Every Halo Game, Ranked From Worst To Best

Halo 3 PC

Season 2 of Halo is streaming on Paramount right now, and despite a very rocky start in its first season, it’s actually getting some pretty solid reviews. At the time of writing it’s sitting on an impressive 94% on Rotten Tomatoes, putting it almost 25 points higher than its predecessor.

With fans digging into the latest piece of Halo media, we thought we’d take a stroll down memory lane and look back at the games that made this all possible. This is our definitive ranking of every Halo game, from the very worst entry in the series to the very best.

Halo 5

I wish I had a bunch of positive things to say about Halo 5, but very little comes to mind. It’s a game that you play and then it’s over. The campaign isn’t particularly engaging, with the story doing little more than spin its tires in the mud for 8 straight hours, and while the gameplay was more or less solid, everything felt a little bit sterilized and clean. Halo should be a little bit messy, a little bit off-the-cuff, and Halo 5 doesn’t even try to approach that. I’m loath to call it outright bad, but it’s not outright good, either.

Halo Infinite

Halo Infinite tried, at least. <p>Microsoft</p>
Halo Infinite tried, at least.


Oh Halo Infinite, you poor thing. Infinite was supposed to be the saving grace for the franchise, bringing Halo into an all-new era and boosting sales of the Xbox Series X. It didn’t really do those things. It abandoned splitscreen co-op for its campaign, one of the staples of the series, and its story was fine. The campaign gameplay, though, was rock-solid, with its open-world aspects surprisingly fitting into the series very well. It’s a big step up from Halo 5, but that’s a low bar to clear.

Halo 4

Halo 4 was the first game in the series developed by 343 Industries, after Bungie departed to go work on Destiny. It gets a bit of a bad rap these days, but despite some weird, uneven storytelling, it definitely checks a lot of the right boxes. I’m told the multiplayer was very lacking, but as someone who primarily played Halo for the campaign, that doesn’t factor into the decision at all. I played through all of Halo 4 in co-op with my sister, and it was probably the most fun I’ve had with the series in the past decade.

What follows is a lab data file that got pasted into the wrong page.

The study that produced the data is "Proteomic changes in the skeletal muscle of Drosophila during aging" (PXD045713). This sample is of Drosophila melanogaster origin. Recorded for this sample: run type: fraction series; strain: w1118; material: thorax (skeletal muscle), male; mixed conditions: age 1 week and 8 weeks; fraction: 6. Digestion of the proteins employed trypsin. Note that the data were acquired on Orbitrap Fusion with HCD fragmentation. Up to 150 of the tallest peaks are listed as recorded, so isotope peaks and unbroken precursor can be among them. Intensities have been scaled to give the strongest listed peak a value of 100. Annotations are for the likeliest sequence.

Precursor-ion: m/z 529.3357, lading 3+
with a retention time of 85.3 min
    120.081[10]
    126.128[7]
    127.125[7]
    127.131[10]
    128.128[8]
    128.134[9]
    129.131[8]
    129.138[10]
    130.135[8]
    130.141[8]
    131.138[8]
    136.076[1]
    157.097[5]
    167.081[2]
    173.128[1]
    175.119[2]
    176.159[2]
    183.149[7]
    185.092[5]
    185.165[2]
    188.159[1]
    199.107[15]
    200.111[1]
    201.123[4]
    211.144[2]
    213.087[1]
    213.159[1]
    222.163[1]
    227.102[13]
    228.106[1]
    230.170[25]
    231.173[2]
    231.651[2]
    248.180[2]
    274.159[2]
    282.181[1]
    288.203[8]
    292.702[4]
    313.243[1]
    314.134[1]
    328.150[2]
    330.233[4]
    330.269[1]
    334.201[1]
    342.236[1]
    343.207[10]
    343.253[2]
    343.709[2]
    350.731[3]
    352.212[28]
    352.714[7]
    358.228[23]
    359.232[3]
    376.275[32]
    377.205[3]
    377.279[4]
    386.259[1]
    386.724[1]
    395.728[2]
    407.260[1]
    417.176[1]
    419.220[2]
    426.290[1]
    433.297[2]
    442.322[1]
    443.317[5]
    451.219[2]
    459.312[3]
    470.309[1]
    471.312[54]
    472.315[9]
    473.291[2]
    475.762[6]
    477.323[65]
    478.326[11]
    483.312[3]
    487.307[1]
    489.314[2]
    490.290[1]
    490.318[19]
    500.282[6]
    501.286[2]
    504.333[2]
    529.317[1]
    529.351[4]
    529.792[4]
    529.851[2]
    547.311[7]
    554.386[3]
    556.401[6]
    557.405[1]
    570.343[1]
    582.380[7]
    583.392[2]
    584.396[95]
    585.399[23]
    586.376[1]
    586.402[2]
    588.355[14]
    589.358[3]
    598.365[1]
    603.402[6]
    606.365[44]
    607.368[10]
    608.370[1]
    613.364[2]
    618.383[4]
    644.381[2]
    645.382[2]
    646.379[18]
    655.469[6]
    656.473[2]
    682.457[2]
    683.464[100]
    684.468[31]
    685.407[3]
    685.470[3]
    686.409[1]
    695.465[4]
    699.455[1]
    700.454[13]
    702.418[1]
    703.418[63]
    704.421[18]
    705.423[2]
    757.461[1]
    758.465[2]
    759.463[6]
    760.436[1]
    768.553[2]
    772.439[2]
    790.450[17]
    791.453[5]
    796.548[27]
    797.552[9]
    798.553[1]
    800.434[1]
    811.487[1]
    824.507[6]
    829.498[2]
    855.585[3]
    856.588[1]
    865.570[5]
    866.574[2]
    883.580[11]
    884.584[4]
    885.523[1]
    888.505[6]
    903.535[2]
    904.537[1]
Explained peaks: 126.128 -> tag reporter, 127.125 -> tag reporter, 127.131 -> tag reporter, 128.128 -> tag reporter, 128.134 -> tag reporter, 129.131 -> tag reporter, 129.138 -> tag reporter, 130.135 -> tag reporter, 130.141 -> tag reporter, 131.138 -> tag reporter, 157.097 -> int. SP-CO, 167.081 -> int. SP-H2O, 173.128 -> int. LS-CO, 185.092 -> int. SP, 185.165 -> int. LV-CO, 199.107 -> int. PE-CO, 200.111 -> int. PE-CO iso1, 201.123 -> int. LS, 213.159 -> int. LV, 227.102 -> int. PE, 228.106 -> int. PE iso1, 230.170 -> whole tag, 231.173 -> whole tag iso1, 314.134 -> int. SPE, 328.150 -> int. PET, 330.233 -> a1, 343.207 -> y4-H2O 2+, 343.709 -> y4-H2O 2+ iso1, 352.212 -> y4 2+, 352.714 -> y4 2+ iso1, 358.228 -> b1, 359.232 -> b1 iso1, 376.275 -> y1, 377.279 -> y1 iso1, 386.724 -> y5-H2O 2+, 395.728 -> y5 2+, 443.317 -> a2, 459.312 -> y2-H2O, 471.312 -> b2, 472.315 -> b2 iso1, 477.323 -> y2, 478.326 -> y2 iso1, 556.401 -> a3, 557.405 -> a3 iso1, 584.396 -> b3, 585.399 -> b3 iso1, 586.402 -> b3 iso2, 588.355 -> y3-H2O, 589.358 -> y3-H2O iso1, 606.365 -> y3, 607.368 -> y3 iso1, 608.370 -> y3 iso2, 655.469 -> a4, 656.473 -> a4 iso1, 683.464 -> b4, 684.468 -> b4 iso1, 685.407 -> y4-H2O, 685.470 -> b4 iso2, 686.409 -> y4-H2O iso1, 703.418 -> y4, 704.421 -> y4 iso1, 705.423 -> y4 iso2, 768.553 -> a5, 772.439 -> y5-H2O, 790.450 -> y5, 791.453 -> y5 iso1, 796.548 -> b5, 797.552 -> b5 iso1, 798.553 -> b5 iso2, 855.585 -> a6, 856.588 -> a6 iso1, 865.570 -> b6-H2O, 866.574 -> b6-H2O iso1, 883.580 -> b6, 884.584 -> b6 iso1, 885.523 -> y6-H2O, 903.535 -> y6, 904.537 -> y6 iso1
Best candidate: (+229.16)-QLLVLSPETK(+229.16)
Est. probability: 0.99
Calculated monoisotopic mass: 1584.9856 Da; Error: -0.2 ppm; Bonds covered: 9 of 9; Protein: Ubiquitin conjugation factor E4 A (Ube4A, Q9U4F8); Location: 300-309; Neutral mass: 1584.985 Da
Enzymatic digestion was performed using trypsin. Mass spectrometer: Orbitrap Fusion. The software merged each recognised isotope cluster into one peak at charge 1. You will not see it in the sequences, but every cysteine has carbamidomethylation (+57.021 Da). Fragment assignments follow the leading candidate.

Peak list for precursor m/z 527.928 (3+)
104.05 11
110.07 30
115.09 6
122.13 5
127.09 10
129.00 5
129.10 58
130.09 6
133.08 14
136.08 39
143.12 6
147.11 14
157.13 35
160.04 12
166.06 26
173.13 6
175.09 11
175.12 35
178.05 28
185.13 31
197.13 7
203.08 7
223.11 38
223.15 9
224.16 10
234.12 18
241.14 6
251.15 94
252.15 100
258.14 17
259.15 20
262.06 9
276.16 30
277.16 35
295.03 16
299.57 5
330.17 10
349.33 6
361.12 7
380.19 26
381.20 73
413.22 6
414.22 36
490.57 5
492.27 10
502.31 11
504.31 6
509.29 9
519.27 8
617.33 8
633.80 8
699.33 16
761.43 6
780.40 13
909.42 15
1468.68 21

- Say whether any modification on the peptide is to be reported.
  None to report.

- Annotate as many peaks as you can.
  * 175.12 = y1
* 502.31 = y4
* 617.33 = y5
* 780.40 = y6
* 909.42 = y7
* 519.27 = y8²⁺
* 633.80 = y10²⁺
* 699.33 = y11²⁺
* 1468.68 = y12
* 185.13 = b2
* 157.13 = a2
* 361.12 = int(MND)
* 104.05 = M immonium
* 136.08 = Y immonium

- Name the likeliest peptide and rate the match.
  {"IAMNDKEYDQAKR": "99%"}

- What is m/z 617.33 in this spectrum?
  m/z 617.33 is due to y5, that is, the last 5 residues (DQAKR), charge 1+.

The original Halo is a master class in game design, from top to bottom. The gunplay is excellent, the story is mystifying and fascinating, and the soundtrack is one of the greatest ever put in a game. It’s hard to overstate the massive cultural impact that the first Halo game had, and it’s even harder to believe that for the most part, it holds up today — but it absolutely does.

Halo 3

Halo is good, huh?<p>Microsoft</p>
Halo is good, huh?


There’s no denying that Halo 3 is a good game, because it absolutely is. In terms of gameplay and execution, it’s the best of the original trilogy of games. It basically does what Halo 1 does but better in every way. The reason it doesn’t get the top spot of the original three is because it sticks to that script a little bit too closely, and as a result ends up feeling a bit flat. I do think it’s better than the first game, I just wish it had tried a little harder to do something bold and fresh.

Halo 2

Speaking of bold and fresh, Halo 2, folks. What a game. Before you jump down my throat about this one: I will be the first to admit that Halo 2’s ending is a hot mess. I have absolutely no idea what anyone involved was thinking, but it should have been workshopped just a little bit more. That’s a few moments in an otherwise bombastic and fantastic follow-up to the original game, though, and the rest of Halo 2 is so dang good.

Halo Reach

I tossed up between Reach and the winner of this ranking more than once, because it was a really close competition. I think Reach is a better co-op game than it is a single-player game, and that means the single-player campaign suffers just a teensy bit. It’s got a great cast of characters, though, and the gameplay was phenomenal. It’s just as worthy of being at the top of this list, honestly, but just for different reasons depending on what you value most.

Halo 3: ODST

Halo 3: ODST asked a question that I didn’t think would have a satisfying answer: what happens when you take away the big, bulky, self-charging power suit and throw a vulnerable little meat puppet into Halo combat? You’d think it would end up just like any other shooter, but ODST manages to carve out its own little niche in a way that surprises me and surprises most players. It’s a tight, almost cozy romp through New Mombasa city, with some really effective nonlinear storytelling, and some almost survival horror-ish moments scattered throughout. ODST excels at making you feel vulnerable, and in the same way, shows a game that’s vulnerable itself. It’s utterly fantastic in just about every way.

Related: You Can Watch Halo Season 2 For Free With Xbox Game Pass